A sign of affection

jillian_daughterMy beautiful 3 year old, like most I would presume, is a rather emotional breed.

Juliette knows not only what she wants but can also quite effectively articulate why she wants it and why we should appease her wishes. Sometimes I joke that she is a lawyer in the making. She is clever, intelligent, determined and oh so independent.

While these qualities are all incredibly wonderful and make her the amazing kid that she is, they also tend to be what causes us to get into battles of the will.

I have learned long ago that arguing with a child leads to frustration, hurt feelings and even more conflict. Finding ways to communicate effectively with my strong-willed daughter when we have a difference in view can be trying but, when done well, is incredibly rewarding.

The other morning Daddy was getting ready to leave for work. We were sitting down to a quick breakfast together at the breakfast bar to spend a few minutes of family time before he rushed out the door, just as we do every morning.

Juliette decided that she wanted her second cartoon — she gets to watch two each morning — prior to eating breakfast. We calmly explained that while we could not force her to come eat breakfast as a family, we would greatly appreciate if she would come spend some time with Daddy before he had to leave.

She quickly switched into defensive mode and began to argue why we should see her point of view: “Breakfast will be there after my cartoon…” “I have only watched one…” “You and Daddy can come sit with me…”

We explained once again that if she did not wish to come sit with us, that was fine, and placed her plate on the counter for when she was ready. We also explained that she would still need to wait until we were done with breakfast for us to put another cartoon on.

A tantrum ensued. The best insults a 3 year old can muster were hurled at us like bullets, tiny clenched fists full of frustration flew into the couch cushions and tears of anger began to flow.

Rather than getting angry or letting the intensity of our emotions match that of our daughter’s, my husband and I sat calmly at the breakfast bar drinking our coffee. This is not the norm for our morning routine, so we didn’t think much of it. I let her release her frustration for a few minutes.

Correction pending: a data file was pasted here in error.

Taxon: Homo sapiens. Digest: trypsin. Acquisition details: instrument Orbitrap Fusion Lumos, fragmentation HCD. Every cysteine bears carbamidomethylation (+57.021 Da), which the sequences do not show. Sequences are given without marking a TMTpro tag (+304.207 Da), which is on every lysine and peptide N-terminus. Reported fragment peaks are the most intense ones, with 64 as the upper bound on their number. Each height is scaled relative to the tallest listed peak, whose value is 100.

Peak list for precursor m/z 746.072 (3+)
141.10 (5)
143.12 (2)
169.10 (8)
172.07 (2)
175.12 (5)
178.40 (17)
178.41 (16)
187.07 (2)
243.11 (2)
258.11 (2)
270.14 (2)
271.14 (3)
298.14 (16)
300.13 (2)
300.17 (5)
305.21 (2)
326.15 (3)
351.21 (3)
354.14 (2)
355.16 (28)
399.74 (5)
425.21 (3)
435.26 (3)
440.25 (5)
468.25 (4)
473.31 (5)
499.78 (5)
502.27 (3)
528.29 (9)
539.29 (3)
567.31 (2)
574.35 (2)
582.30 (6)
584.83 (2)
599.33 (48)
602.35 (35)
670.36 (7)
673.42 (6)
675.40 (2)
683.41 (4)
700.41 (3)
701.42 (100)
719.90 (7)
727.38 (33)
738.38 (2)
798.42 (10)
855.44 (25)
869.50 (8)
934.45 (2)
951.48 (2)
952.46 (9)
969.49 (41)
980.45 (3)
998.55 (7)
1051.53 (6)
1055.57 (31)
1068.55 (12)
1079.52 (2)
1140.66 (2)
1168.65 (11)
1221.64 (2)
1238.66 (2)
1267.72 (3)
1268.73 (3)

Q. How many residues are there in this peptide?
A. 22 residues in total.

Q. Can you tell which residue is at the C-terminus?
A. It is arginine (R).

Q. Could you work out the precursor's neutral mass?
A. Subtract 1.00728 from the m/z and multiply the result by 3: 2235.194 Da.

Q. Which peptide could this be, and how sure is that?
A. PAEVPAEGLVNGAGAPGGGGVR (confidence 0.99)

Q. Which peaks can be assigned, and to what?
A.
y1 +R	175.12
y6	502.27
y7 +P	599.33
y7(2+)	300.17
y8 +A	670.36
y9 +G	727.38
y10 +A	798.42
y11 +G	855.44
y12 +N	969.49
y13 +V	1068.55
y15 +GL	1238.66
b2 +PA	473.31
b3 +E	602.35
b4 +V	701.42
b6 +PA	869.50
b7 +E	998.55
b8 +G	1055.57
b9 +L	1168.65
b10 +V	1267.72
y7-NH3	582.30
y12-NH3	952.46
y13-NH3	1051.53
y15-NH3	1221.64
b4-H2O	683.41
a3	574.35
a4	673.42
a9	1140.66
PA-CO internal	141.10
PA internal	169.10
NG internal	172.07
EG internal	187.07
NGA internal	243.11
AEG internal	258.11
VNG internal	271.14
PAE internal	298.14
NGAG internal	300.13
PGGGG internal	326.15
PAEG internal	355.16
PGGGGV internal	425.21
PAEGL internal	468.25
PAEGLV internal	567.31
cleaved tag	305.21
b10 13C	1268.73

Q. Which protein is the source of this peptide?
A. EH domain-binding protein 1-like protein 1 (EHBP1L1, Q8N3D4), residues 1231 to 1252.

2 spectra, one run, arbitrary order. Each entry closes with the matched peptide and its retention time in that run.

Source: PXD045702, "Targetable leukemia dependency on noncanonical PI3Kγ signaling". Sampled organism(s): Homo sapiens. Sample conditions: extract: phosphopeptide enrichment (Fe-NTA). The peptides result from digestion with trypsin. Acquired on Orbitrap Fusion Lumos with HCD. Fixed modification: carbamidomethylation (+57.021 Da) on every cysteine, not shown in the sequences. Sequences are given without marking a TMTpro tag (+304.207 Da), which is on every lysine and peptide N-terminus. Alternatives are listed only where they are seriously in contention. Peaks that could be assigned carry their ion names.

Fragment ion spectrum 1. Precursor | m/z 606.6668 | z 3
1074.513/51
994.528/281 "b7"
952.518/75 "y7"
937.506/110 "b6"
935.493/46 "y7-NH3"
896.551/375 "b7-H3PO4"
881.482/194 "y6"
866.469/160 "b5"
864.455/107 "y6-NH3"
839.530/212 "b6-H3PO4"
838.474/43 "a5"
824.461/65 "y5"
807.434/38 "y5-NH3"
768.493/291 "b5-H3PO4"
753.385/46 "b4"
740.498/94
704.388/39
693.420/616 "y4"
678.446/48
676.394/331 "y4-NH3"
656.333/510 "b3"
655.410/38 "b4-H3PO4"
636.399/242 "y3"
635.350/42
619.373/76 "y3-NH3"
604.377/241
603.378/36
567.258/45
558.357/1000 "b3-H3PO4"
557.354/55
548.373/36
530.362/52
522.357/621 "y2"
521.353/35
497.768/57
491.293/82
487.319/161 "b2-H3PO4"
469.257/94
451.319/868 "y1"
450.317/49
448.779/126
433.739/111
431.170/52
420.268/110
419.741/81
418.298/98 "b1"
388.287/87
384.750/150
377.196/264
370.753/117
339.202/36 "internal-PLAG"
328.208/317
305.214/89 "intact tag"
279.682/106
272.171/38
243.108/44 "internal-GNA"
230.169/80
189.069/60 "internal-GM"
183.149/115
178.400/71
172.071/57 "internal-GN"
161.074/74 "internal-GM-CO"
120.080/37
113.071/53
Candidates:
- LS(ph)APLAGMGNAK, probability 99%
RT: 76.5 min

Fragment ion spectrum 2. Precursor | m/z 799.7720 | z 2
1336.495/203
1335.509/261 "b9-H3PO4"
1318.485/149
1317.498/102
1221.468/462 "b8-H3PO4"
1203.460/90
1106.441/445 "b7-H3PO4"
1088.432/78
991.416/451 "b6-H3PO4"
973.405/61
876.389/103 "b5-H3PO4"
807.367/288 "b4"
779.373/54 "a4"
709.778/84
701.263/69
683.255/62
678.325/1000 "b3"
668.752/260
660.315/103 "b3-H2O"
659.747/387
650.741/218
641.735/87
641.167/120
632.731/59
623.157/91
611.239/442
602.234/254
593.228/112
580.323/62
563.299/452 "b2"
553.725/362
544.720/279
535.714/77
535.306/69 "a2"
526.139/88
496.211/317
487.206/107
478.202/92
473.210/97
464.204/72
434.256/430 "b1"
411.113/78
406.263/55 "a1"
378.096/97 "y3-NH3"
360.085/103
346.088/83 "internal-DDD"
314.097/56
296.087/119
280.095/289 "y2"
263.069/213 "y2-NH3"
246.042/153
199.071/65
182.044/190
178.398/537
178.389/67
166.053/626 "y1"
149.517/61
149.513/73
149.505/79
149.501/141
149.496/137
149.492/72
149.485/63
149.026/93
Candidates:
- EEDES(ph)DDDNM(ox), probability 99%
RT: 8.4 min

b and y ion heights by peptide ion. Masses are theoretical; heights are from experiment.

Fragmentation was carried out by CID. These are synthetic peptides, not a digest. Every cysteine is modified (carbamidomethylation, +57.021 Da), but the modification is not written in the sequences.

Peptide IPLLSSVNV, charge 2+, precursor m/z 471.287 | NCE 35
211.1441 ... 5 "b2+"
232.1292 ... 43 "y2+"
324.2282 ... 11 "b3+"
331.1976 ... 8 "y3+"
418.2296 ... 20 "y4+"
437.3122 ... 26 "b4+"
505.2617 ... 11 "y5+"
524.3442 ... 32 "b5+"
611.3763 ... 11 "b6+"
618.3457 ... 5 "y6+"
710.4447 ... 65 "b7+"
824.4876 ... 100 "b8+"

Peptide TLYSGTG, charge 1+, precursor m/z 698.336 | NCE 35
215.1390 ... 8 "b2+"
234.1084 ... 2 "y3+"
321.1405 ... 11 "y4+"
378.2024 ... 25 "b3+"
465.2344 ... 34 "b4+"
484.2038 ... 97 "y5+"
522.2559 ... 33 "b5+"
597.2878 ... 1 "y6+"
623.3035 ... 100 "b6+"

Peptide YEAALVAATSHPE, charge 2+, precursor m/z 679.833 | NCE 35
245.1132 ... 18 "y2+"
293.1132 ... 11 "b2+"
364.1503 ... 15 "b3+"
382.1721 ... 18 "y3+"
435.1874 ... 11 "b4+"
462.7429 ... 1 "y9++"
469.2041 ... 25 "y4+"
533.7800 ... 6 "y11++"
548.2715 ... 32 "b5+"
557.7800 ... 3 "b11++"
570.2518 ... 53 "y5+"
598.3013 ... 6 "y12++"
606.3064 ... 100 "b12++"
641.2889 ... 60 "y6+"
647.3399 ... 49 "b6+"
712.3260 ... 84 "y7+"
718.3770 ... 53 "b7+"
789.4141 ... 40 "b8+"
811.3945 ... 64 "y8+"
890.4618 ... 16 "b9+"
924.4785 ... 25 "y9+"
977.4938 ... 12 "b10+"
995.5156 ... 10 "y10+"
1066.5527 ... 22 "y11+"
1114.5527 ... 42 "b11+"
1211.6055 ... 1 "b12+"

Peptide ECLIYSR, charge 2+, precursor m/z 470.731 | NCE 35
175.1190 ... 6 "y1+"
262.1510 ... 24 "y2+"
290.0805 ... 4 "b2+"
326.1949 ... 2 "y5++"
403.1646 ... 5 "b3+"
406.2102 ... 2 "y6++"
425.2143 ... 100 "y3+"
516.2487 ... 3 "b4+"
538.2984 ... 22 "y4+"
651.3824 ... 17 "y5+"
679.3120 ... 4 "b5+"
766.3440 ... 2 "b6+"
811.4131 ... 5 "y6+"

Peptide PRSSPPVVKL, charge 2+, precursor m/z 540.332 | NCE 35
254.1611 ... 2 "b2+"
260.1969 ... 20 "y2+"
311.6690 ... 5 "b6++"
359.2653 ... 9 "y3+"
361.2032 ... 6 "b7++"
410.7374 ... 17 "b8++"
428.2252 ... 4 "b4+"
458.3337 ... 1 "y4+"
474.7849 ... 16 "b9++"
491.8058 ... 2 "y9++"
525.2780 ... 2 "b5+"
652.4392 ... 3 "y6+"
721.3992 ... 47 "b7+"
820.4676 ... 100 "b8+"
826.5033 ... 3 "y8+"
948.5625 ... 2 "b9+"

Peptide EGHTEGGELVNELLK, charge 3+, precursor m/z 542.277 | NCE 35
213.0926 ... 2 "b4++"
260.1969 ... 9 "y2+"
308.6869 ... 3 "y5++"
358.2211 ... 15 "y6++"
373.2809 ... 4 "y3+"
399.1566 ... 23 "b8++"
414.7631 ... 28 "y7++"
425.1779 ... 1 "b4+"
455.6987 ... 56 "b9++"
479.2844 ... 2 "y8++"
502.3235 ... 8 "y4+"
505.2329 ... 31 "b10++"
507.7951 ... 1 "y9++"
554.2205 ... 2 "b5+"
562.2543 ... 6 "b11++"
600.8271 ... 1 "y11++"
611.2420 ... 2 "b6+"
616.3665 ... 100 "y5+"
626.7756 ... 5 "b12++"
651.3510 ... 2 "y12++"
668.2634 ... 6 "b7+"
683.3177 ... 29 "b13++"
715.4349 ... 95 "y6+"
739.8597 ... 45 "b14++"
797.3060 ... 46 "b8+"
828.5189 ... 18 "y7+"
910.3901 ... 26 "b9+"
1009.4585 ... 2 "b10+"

Rather than getting upset or doling out an unnecessary punishment, we waited until our daughter was receptive and offered a simple, affectionate gesture to let her know that we were here when she was ready. When she had calmed down and made eye contact with me, I signed “I Love You.”

Ever since my daughter was an infant, Juliette has been fond of the use of sign language to communicate. We have graduated from simple baby signing to occasional sign-language classes, ASL videos and countless ASL books and flash cards. It is not uncommon for her to speak in full sentences and use accompanying signs simultaneously.

My simple act — a “sign” of affection — brought my daughter back to a calm state of mind. Without a word she climbed off the couch, walked over to us and laid her head on my lap. “I’m sorry. I love you, too, Momma,” she said.

My heart melted. This was definitely one of those moments you treasure and hold dear in your heart.

She climbed up on her stool, and we finished our breakfast together. When Daddy had kissed his girls goodbye, Juliette and I snuggled on the couch for her second morning cartoon. All was well. Peace had been restored.

Strong-willed kids have strong emotions and strong reactions to situations that they either don’t understand or don’t feel are fair. I have found that when we meet these emotions and reactions with support, love and patience, rather than anger, frustration and punishment, we are far more likely to diffuse the negativity rather than exacerbate it.